The Product Owner accountability is crucial for the success of a Scrum team. The Product Owner is responsible for maximizing the value of the product which includes accountability for the content and ordering of the Product Backlog. The Product Backlog is a constantly evolving and structured list of items that outline the necessary improvements for the product. It serves as the sole source of work for the Scrum Team. The Product Owner is accountable for ensuring that the Product Backlog includes a Product Goal which is in alignment with organizational strategy and that the Product Backlog contains a list of ordered Product Backlog items which reflect what the Scrum team will work on next.
However, there are certain misconceptions and patterns that can hinder the effectiveness of the Product Owner and lead to conflicts within the Scrum team. In this article, we will explore three common anti-patterns related to the Product Owner’s accountability in Scrum and discuss strategies to overcome them.
Myth: Anyone can add an item to the Product Backlog
Myth: One prevalent misconception is that anyone can add items to the Product Backlog. However, this approach can result in several problems. The Product Owner’s primary responsibility is to maximize the value of the product, and the Product Backlog serves as a strategic plan to achieve the desired future state of the product. Allowing unrestricted additions to the Product Backlog can make the product directionless, like a ship without a rudder.
Do this instead: Instead, stakeholders who wish to submit ideas should collaborate with the Product Owner to determine the best method for doing so. Regular stakeholder meetings or a structured form for idea submissions can facilitate this process. Face-to-face conversations, even if conducted virtually, are highly valuable, as they promote effective communication and avoid incomplete or ambiguous information.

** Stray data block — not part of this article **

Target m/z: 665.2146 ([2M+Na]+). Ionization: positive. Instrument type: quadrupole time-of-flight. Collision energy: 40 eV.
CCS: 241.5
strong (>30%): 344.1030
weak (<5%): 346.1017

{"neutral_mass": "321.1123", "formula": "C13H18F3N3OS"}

Maha M., an experienced Product Owner in the professional services industry, emphasizes, “If anyone can add anything, it really takes away from my ability as a Product Owner to create a roadmap for the product.” To address this challenge, Product Owners should establish additional communication channels to streamline idea submission and ensure a clear understanding of stakeholders’ expectations.
Myth: Two Product Owners for a single Product Backlog
Myth: In a misguided attempt to ‘help’ Product Owners with their important responsibilities, some organizations establish two Product Owners for a single Product. However, while this may seem, at first, to be helpful, this actually causes a lot of problems for both Product Owners involved. When multiple Product Owners exist, conflicting ideas and visions may arise, diluting the product’s direction and impeding progress.
Do this instead: There should only be one Product Owner per Product, but that doesn’t mean that the Product Owner must personally create each Product Backlog item on the Product Backlog or that the Product Owner must single handedly update the roadmap, vision, metrics and other items that they are accountable for. Instead, the Product Owner can delegate tasks such as creating Product Backlog items, maintaining the roadmap, or gathering metrics to Developers on the Scrum team. However, it is important to note that while the Product Owner may delegate as needed, the Product Owner ultimately remains accountable for items in the Product Backlog as well as the product forecast or roadmap, thus ensuring that there is a single, unifying vision and goal for the product and that the Product Backlog is in alignment with that vision.